Beginning the 1997-98 NBA season, there was a cloud hovering above the Chicago Bulls that included:  coach Phil Jackson’s status and the dissension between the players and management. But even with an uncertainty of the future, Michael Jordan expressed total commitment to winning by saying: “When we win the championship, I think we’ll see the road we took and look back at this sixth championship and appreciate this as being the most important championship we won…just because of the cards we’ve been dealt.”  In his statement, Jordan used the word “championship” three times in one sentence and clearly stated when we win, rather than if we win. Was Jordan committed to the 1997-98 season? Absolutely. And his commitment affected the entire team in a positive way.

The prevailing wisdom in the health profession is that when a child is bipolar (demonstrating severe mood swings and depression) that it creates, in that child a low sense of inner-self (self-esteem.)
But I feel the opposite is true. From my perspective, when a child has a low sense of inner-self (self-esteem) he/she tends to have mood swings and are often depressed. I believe low self-esteem is often mis-identified as “bipolar disorder.”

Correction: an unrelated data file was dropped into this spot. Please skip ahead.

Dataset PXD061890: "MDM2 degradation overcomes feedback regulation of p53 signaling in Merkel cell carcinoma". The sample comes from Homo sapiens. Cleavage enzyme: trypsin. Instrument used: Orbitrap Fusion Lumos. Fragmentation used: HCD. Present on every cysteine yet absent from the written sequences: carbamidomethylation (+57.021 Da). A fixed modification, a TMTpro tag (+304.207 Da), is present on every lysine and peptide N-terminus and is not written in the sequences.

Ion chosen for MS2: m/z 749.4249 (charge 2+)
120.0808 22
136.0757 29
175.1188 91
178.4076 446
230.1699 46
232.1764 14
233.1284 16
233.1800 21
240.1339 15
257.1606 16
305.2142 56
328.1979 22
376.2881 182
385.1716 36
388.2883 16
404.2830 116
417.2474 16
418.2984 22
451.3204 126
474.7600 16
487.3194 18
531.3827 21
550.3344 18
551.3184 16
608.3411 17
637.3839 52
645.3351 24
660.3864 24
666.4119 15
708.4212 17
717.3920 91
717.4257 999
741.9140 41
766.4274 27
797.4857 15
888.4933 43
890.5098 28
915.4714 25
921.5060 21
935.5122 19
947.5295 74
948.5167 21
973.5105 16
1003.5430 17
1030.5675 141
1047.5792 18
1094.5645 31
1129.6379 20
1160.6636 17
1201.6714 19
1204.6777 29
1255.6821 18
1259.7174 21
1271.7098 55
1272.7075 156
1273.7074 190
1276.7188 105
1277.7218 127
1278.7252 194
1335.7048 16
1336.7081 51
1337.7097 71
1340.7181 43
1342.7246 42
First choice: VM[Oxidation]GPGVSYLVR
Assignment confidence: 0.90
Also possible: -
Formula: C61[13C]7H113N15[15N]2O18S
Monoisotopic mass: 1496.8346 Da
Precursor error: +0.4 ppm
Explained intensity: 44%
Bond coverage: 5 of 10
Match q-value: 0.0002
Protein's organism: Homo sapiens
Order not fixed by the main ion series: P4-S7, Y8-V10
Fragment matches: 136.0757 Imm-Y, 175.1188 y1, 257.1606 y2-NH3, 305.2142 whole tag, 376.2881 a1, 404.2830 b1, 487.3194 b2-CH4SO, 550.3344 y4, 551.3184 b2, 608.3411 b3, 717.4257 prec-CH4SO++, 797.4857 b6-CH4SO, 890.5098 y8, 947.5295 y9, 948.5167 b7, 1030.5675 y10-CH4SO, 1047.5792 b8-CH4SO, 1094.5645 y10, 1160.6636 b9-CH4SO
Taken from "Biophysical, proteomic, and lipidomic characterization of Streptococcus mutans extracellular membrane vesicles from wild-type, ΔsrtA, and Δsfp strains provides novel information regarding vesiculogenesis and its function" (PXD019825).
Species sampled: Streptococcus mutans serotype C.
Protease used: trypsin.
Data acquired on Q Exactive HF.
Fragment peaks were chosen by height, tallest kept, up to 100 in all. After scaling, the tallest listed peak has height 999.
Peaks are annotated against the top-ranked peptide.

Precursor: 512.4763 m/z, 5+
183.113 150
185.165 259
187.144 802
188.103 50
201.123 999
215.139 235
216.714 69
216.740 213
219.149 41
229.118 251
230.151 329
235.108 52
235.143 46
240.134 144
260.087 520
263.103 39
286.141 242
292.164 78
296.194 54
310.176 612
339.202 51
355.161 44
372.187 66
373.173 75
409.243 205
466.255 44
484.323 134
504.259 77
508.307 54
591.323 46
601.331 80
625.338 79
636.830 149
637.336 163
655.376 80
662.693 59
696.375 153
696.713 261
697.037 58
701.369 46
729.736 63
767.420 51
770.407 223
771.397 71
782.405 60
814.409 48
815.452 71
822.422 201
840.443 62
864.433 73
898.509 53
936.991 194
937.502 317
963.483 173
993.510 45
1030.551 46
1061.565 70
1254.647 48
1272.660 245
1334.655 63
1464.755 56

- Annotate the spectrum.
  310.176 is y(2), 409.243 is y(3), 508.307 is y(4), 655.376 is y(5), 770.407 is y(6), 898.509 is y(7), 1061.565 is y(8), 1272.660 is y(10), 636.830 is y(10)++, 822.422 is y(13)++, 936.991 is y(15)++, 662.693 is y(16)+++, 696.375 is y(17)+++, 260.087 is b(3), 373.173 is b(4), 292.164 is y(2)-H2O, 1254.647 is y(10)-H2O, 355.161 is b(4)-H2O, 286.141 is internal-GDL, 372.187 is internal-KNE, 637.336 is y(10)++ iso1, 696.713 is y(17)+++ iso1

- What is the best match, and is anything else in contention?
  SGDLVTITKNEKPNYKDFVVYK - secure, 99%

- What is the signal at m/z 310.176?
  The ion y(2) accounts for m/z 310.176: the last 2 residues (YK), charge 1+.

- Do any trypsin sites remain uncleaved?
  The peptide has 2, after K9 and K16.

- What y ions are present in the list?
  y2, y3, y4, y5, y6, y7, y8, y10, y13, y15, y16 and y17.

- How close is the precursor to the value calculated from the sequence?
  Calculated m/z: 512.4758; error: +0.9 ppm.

So if you know of a young student athlete who is experiencing mood swings and depression, more than likely he or she was reared (or is being reared) in a dysfunctional home environment or they are withholding their feelings and emotions, which is a form of lying that demeans them and creates psychological baggage that affects their ability to focus and process information. That’s why, very often, young student athletes who are told they are bipolar because they’re not able to learn very fast and keep up with their classmates are, in fact, suffering from a case of low self-esteem, which is transferable from generation to generation just like DNA. Students who have low self-esteem generally have parents who have low self-esteem, and their parents (the grandparents) also had low self-esteem. And the best way to break this cycle is through therapy (one-on-one counseling) or, even better, group therapy where students with low self-esteem participate in support groups (approximate size should be 8-12 students) with a school counselor present, allowing them to talk about their personal issues, including what may be going on at their homes that they’ve never discussed with anyone. Once they reveal and discuss their issues with their peers they will then begin to feel better about themselves and their grade point average, their conduct in school and their performance in their sport will improve considerably.